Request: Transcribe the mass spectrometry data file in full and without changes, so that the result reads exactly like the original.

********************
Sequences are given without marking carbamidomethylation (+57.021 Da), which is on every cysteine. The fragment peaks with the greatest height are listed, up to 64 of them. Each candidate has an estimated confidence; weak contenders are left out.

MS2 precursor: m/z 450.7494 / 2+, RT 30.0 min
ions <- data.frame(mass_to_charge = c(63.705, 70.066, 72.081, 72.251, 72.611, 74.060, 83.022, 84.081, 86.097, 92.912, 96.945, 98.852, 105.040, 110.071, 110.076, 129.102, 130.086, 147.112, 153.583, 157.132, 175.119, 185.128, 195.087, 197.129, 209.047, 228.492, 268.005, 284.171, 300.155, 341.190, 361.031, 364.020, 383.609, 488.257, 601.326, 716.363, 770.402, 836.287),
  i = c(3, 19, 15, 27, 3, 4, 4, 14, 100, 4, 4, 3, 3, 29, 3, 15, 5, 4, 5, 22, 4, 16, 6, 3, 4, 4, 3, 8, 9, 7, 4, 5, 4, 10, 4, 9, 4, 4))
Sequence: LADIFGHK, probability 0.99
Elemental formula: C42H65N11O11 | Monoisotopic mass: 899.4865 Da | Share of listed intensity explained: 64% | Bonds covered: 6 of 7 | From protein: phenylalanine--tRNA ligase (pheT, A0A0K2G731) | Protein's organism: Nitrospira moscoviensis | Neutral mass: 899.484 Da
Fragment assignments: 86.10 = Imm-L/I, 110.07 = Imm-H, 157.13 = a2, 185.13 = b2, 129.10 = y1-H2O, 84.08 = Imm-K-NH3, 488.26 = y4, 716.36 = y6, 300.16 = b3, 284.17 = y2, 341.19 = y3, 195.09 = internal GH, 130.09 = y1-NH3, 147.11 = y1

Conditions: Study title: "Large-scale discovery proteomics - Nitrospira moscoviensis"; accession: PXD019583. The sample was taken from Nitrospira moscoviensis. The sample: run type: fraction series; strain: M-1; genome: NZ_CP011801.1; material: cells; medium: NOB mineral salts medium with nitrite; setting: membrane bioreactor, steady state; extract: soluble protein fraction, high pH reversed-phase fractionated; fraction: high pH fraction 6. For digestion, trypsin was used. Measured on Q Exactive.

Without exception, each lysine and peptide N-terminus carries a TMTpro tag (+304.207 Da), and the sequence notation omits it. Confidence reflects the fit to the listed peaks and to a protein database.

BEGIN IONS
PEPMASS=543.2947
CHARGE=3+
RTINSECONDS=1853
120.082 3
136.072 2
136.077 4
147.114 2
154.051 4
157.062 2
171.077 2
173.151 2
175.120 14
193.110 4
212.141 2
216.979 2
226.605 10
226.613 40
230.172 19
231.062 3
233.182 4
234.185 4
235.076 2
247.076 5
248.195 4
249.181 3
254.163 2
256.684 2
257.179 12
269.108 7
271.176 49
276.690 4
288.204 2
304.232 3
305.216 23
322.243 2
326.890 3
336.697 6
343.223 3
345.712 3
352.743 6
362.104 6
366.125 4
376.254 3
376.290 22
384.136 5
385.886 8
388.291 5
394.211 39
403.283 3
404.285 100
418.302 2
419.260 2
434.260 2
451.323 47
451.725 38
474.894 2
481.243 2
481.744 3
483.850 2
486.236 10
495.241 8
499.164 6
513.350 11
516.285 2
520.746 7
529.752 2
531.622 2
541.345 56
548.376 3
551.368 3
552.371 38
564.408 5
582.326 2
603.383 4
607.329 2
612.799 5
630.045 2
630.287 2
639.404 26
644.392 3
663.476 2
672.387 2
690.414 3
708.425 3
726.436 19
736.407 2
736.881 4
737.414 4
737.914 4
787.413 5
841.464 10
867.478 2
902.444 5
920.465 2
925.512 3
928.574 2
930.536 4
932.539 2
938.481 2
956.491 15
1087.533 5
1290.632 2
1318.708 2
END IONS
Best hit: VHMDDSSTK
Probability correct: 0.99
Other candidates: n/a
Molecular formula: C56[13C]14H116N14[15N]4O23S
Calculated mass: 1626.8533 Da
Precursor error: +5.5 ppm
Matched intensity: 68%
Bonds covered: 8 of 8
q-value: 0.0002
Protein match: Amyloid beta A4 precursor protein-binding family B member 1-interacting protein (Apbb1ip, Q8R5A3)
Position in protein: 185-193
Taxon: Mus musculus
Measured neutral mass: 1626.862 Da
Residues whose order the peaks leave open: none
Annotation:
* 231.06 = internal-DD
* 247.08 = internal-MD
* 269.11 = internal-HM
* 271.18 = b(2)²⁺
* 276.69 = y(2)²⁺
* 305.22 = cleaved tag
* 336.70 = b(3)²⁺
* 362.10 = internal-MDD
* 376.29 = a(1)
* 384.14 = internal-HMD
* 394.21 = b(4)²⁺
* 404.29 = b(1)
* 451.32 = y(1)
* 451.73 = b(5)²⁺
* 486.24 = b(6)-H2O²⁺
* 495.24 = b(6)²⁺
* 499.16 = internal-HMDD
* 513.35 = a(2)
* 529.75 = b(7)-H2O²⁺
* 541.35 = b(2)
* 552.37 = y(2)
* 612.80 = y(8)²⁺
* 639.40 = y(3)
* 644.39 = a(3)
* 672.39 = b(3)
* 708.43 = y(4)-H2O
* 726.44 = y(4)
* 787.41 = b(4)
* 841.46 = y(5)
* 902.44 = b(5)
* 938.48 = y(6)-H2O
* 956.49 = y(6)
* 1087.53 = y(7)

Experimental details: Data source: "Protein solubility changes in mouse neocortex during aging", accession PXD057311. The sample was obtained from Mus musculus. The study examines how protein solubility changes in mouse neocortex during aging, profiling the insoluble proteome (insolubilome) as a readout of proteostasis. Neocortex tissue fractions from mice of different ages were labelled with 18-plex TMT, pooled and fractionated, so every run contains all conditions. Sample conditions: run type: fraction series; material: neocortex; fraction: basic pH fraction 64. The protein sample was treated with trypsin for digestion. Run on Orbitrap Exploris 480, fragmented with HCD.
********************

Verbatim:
Sequences are given without marking carbamidomethylation (+57.021 Da), which is on every cysteine. The fragment peaks with the greatest height are listed, up to 64 of them. Each candidate has an estimated confidence; weak contenders are left out.

MS2 precursor: m/z 450.7494 / 2+, RT 30.0 min
ions <- data.frame(mass_to_charge = c(63.705, 70.066, 72.081, 72.251, 72.611, 74.060, 83.022, 84.081, 86.097, 92.912, 96.945, 98.852, 105.040, 110.071, 110.076, 129.102, 130.086, 147.112, 153.583, 157.132, 175.119, 185.128, 195.087, 197.129, 209.047, 228.492, 268.005, 284.171, 300.155, 341.190, 361.031, 364.020, 383.609, 488.257, 601.326, 716.363, 770.402, 836.287),
  i = c(3, 19, 15, 27, 3, 4, 4, 14, 100, 4, 4, 3, 3, 29, 3, 15, 5, 4, 5, 22, 4, 16, 6, 3, 4, 4, 3, 8, 9, 7, 4, 5, 4, 10, 4, 9, 4, 4))
Sequence: LADIFGHK, probability 0.99
Elemental formula: C42H65N11O11 | Monoisotopic mass: 899.4865 Da | Share of listed intensity explained: 64% | Bonds covered: 6 of 7 | From protein: phenylalanine--tRNA ligase (pheT, A0A0K2G731) | Protein's organism: Nitrospira moscoviensis | Neutral mass: 899.484 Da
Fragment assignments: 86.10 = Imm-L/I, 110.07 = Imm-H, 157.13 = a2, 185.13 = b2, 129.10 = y1-H2O, 84.08 = Imm-K-NH3, 488.26 = y4, 716.36 = y6, 300.16 = b3, 284.17 = y2, 341.19 = y3, 195.09 = internal GH, 130.09 = y1-NH3, 147.11 = y1

Conditions: Study title: "Large-scale discovery proteomics - Nitrospira moscoviensis"; accession: PXD019583. The sample was taken from Nitrospira moscoviensis. The sample: run type: fraction series; strain: M-1; genome: NZ_CP011801.1; material: cells; medium: NOB mineral salts medium with nitrite; setting: membrane bioreactor, steady state; extract: soluble protein fraction, high pH reversed-phase fractionated; fraction: high pH fraction 6. For digestion, trypsin was used. Measured on Q Exactive.

Without exception, each lysine and peptide N-terminus carries a TMTpro tag (+304.207 Da), and the sequence notation omits it. Confidence reflects the fit to the listed peaks and to a protein database.

BEGIN IONS
PEPMASS=543.2947
CHARGE=3+
RTINSECONDS=1853
120.082 3
136.072 2
136.077 4
147.114 2
154.051 4
157.062 2
171.077 2
173.151 2
175.120 14
193.110 4
212.141 2
216.979 2
226.605 10
226.613 40
230.172 19
231.062 3
233.182 4
234.185 4
235.076 2
247.076 5
248.195 4
249.181 3
254.163 2
256.684 2
257.179 12
269.108 7
271.176 49
276.690 4
288.204 2
304.232 3
305.216 23
322.243 2
326.890 3
336.697 6
343.223 3
345.712 3
352.743 6
362.104 6
366.125 4
376.254 3
376.290 22
384.136 5
385.886 8
388.291 5
394.211 39
403.283 3
404.285 100
418.302 2
419.260 2
434.260 2
451.323 47
451.725 38
474.894 2
481.243 2
481.744 3
483.850 2
486.236 10
495.241 8
499.164 6
513.350 11
516.285 2
520.746 7
529.752 2
531.622 2
541.345 56
548.376 3
551.368 3
552.371 38
564.408 5
582.326 2
603.383 4
607.329 2
612.799 5
630.045 2
630.287 2
639.404 26
644.392 3
663.476 2
672.387 2
690.414 3
708.425 3
726.436 19
736.407 2
736.881 4
737.414 4
737.914 4
787.413 5
841.464 10
867.478 2
902.444 5
920.465 2
925.512 3
928.574 2
930.536 4
932.539 2
938.481 2
956.491 15
1087.533 5
1290.632 2
1318.708 2
END IONS
Best hit: VHMDDSSTK
Probability correct: 0.99
Other candidates: n/a
Molecular formula: C56[13C]14H116N14[15N]4O23S
Calculated mass: 1626.8533 Da
Precursor error: +5.5 ppm
Matched intensity: 68%
Bonds covered: 8 of 8
q-value: 0.0002
Protein match: Amyloid beta A4 precursor protein-binding family B member 1-interacting protein (Apbb1ip, Q8R5A3)
Position in protein: 185-193
Taxon: Mus musculus
Measured neutral mass: 1626.862 Da
Residues whose order the peaks leave open: none
Annotation:
* 231.06 = internal-DD
* 247.08 = internal-MD
* 269.11 = internal-HM
* 271.18 = b(2)²⁺
* 276.69 = y(2)²⁺
* 305.22 = cleaved tag
* 336.70 = b(3)²⁺
* 362.10 = internal-MDD
* 376.29 = a(1)
* 384.14 = internal-HMD
* 394.21 = b(4)²⁺
* 404.29 = b(1)
* 451.32 = y(1)
* 451.73 = b(5)²⁺
* 486.24 = b(6)-H2O²⁺
* 495.24 = b(6)²⁺
* 499.16 = internal-HMDD
* 513.35 = a(2)
* 529.75 = b(7)-H2O²⁺
* 541.35 = b(2)
* 552.37 = y(2)
* 612.80 = y(8)²⁺
* 639.40 = y(3)
* 644.39 = a(3)
* 672.39 = b(3)
* 708.43 = y(4)-H2O
* 726.44 = y(4)
* 787.41 = b(4)
* 841.46 = y(5)
* 902.44 = b(5)
* 938.48 = y(6)-H2O
* 956.49 = y(6)
* 1087.53 = y(7)

Experimental details: Data source: "Protein solubility changes in mouse neocortex during aging", accession PXD057311. The sample was obtained from Mus musculus. The study examines how protein solubility changes in mouse neocortex during aging, profiling the insoluble proteome (insolubilome) as a readout of proteostasis. Neocortex tissue fractions from mice of different ages were labelled with 18-plex TMT, pooled and fractionated, so every run contains all conditions. Sample conditions: run type: fraction series; material: neocortex; fraction: basic pH fraction 64. The protein sample was treated with trypsin for digestion. Run on Orbitrap Exploris 480, fragmented with HCD.